World War II Teaching Resources
Eyewitness interviews, lesson plans, and other resources to help students discover the history of World War II and the conflict's lasting impact.
- Grades: PreK–K, 1–2, 3–5, 6–8, 9–12
A War Around the World
Learn about WWII through the stories of those who witnessed it firsthand. This student activity includes the story of Nazi Germany and Anne Frank, the attack on Pearl Harbor, life in America during the war, and the atomic bombing of Hiroshima.
Students explore the theme of heroes with this riveting collection of true tales of soldiers in World War II.
This article from Scholastic GO! explains the political and economic climate, as well as the actions of involved parties, that resulted in World War II.
Learn about the events of the 1930s that led up to the start of World War II in this article from Scholastic GO!.
In the early years of the war, Germany swept through western Europe and threatened the Mediterranean. Learn more about the war's early years in Europe and North African in this article from Scholastic GO!.
Read about the war in the Near East, North Africa, and the Atlantic Ocean in this Scholastic GO! article.
This article from Scholastic GO! explains how the Axis powers threatened North Africa and the USSR.
Get a list of facts about the social and economic effects of World War II.
A teaching plan for the book by Stephen E. Ambrose, which brings to life the horrific and heroic stories of World War II.
The American Home Front
Learn about the Manhattan Project, the code name for the U.S. effort during World War II to produce the atomic bomb.
Students will learn about the important roles of women in the United States during World War II with the help of this informational video from Scholastic Scope.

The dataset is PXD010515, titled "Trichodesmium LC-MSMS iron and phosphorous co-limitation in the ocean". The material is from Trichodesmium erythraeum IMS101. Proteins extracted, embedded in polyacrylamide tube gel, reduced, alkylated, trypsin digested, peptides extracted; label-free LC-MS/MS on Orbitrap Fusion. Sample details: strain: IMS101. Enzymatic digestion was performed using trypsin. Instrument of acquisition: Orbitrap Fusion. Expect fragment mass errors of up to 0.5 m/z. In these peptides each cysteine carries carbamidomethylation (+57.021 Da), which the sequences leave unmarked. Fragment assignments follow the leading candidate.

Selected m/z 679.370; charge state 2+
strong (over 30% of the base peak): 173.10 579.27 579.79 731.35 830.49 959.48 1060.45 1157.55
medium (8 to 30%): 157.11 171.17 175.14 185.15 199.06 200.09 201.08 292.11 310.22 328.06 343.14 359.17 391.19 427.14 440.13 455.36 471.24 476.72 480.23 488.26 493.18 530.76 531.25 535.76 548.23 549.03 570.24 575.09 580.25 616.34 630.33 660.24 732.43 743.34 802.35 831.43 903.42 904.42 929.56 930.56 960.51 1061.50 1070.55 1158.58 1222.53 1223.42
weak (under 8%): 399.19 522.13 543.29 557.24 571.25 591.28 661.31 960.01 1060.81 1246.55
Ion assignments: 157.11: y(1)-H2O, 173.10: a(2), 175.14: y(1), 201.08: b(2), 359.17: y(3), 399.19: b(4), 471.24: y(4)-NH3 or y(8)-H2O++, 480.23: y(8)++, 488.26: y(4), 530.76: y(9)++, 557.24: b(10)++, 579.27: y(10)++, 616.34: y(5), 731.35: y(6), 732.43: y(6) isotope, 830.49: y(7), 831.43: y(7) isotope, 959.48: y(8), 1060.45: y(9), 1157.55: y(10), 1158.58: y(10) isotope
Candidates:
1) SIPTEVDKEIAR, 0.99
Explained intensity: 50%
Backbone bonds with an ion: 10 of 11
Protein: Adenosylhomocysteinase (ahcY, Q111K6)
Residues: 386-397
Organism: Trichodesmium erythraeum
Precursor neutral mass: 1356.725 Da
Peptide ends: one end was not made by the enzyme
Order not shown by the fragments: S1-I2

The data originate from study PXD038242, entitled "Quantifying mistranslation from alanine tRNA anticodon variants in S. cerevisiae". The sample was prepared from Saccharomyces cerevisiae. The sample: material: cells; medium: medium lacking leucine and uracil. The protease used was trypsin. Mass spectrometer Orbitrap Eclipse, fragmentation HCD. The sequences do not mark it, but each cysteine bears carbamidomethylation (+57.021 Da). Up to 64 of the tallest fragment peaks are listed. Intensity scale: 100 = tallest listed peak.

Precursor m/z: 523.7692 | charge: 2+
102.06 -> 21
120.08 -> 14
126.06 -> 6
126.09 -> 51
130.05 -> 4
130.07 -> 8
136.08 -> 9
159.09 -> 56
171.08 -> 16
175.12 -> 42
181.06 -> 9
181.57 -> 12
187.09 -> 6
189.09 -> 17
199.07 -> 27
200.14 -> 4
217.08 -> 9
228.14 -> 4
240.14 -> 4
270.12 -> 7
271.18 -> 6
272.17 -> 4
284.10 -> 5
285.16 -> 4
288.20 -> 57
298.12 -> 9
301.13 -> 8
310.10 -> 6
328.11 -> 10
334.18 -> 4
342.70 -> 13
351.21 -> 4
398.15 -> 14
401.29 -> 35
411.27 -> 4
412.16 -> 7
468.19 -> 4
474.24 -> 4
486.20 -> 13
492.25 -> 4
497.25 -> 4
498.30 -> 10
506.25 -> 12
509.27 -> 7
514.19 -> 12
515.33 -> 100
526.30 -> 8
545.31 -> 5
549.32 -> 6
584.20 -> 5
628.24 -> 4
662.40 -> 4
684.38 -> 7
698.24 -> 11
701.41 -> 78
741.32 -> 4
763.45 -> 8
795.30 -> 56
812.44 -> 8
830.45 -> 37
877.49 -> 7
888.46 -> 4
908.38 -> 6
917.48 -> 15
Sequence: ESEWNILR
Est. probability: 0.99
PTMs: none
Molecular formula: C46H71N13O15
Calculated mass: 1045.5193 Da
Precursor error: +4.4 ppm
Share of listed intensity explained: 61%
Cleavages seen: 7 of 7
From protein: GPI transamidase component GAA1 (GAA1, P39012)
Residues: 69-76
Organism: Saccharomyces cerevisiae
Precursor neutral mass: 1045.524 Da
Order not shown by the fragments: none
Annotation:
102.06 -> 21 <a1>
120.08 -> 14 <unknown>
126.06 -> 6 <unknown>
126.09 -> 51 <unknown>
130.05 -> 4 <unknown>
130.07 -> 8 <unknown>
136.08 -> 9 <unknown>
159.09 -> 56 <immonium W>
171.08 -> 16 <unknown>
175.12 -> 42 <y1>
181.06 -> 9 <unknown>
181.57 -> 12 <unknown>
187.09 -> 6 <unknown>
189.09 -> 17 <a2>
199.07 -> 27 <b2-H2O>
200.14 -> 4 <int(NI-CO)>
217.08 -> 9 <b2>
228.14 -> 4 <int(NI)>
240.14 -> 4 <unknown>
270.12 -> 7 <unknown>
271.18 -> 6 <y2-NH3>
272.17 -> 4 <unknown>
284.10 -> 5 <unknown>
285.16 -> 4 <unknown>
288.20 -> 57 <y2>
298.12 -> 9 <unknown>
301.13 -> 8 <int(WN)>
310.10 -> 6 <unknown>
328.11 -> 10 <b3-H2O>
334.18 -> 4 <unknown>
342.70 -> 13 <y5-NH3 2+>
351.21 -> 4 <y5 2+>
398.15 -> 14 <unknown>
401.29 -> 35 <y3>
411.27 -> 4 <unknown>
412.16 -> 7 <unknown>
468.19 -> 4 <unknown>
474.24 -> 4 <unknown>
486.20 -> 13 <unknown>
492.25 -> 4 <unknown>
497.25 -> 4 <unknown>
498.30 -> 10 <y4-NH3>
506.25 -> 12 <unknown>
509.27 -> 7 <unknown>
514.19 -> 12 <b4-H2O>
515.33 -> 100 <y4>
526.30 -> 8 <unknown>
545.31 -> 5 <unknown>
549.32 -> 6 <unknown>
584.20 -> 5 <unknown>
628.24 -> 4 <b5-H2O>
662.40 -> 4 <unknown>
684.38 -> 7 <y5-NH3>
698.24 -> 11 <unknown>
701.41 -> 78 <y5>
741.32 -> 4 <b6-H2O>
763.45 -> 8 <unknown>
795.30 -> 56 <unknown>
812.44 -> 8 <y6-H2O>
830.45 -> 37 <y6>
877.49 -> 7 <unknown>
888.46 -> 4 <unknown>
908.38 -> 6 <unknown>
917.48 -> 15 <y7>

Read about America's early engagement in World War II and how its allies organized themselves against the Axis powers in this article from Scholastic GO!.
Bring the turbulent times of America's Great Depression and WWII to life for your students through the up-close and personal lens of historical fiction. Text-dependent comprehension questions and CCSS connections are sure to stimulate further study.
Use these discussion questions and after-reading activities with My Secret War: The World War II Diary of Madeline Beck, Long Island, New York, 1941 to teach students about World War II on the American home front.
Students get an intimate view of the Japanese attack on Pearl Harbor by reading a witness interview, browsing a timeline, and more.
The guide for this nonfiction series features classroom activities and specific text-based examples for teaching to the Common Core State Standards.
Find literature circle questions, a book summary, and author information for Harry Mazer's A Boy No More, which follows fifteen-year-old Adam Pelko as his family moves from Hawaii to California after the attack on Pearl Harbor.
These discussion questions and after-reading activities accompany The Journal of Ben Uchida: Citizen 13559, Mirror Lake Internment Camp, California, 1942 by Barry Denenberg.
The letters which are at the core of the book Dear Miss Breed provide readers with an eyewitness account of the Japanese American incarceration during World War II.
Use these discussion questions and student activities after reading Early Sunday Morning: The Pearl Harbor Diary of Amber Billows, Hawaii, 1941, which tells the fictional story of twelve-year-old Amber's move to Hawaii and her first-person account of the Japanese attack.
The War in Europe
Online activities, lesson plans, discussion guides, and book lists that explore the tragedy of the Holocaust.
Books, films, websites, and teaching ideas that introduce students to one of the greatest leaders of the 20th century.
The Allied invasion of France's Normandy region during World War II began on June 6, 1944 and landed about 1 million troops by July 1.
Discusses Germany's Blitzkrieg, a method of fast-moving, air-and-land warfare first used extensively during World War II.
Research the German V-1 unmanned flying bomb, or buzz bomb, used in World War II
In The Journal of Scott Pendleton Collins: A World War II Soldier, Normandy, France, 1944 by Walter Dean Myers, Scott Collins grapples with many questions about the war. This discussion guide provides engaging activities related to the book that will help students learn more about World War II.